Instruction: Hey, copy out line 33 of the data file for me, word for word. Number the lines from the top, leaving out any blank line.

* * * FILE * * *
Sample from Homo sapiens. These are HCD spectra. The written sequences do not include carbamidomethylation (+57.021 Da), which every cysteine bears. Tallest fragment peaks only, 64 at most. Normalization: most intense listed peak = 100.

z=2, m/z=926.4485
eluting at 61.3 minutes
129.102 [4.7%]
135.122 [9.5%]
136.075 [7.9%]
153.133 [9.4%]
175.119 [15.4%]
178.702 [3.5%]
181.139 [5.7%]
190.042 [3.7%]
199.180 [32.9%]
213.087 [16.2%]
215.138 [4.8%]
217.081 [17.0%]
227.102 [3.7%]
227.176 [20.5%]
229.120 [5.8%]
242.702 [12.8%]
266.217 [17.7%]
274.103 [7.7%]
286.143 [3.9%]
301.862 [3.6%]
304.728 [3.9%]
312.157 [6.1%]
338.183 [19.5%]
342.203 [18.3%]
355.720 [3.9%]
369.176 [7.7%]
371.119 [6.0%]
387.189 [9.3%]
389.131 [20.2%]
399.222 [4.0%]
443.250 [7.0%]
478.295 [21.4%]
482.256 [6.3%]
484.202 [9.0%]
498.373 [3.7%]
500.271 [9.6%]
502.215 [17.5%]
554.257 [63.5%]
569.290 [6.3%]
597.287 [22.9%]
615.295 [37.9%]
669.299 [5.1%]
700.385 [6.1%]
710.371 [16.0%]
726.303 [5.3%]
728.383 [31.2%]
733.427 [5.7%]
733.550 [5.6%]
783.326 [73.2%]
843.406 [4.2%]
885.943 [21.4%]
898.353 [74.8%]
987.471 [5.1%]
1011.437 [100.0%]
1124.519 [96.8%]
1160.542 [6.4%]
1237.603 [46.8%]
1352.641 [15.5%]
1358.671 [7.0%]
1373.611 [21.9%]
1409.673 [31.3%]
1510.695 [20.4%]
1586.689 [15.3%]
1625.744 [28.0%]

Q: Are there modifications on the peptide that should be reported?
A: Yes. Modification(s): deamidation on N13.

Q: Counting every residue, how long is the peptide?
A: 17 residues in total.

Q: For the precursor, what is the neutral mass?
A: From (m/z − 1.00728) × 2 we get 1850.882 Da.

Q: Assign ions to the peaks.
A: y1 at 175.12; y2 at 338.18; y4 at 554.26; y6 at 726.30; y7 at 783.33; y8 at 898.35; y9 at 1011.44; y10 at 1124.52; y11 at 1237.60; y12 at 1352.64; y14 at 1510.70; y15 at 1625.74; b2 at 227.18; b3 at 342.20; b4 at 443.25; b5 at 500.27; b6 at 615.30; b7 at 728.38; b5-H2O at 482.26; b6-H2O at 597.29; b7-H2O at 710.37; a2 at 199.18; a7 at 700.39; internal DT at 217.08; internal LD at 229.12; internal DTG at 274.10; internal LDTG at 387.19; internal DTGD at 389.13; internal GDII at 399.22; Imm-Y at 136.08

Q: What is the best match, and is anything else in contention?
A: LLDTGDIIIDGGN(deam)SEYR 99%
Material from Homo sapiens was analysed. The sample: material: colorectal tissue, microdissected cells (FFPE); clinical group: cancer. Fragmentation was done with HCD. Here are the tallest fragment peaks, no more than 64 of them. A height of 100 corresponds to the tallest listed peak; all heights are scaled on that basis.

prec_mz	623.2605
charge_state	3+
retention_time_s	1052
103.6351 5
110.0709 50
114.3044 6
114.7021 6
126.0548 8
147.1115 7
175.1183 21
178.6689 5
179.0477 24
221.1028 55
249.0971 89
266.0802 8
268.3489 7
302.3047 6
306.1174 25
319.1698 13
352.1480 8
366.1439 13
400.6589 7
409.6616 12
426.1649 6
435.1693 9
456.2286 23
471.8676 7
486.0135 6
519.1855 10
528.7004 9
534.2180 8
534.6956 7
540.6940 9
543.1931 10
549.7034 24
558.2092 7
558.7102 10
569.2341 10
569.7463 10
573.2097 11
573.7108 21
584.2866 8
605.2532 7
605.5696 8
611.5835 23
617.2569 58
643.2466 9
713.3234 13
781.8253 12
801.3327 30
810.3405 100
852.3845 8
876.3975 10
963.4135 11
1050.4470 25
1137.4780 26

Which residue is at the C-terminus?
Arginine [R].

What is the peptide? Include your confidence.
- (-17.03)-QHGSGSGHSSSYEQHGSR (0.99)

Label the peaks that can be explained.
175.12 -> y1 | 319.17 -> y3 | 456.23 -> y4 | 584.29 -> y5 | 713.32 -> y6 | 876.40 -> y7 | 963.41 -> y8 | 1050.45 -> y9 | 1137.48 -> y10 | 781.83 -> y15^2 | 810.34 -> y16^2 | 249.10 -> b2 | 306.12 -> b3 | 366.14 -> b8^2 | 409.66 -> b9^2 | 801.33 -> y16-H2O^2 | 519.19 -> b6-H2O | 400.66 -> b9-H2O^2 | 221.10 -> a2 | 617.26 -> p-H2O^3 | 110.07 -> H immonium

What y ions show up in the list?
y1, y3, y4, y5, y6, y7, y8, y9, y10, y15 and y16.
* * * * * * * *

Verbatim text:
399.222 [4.0%]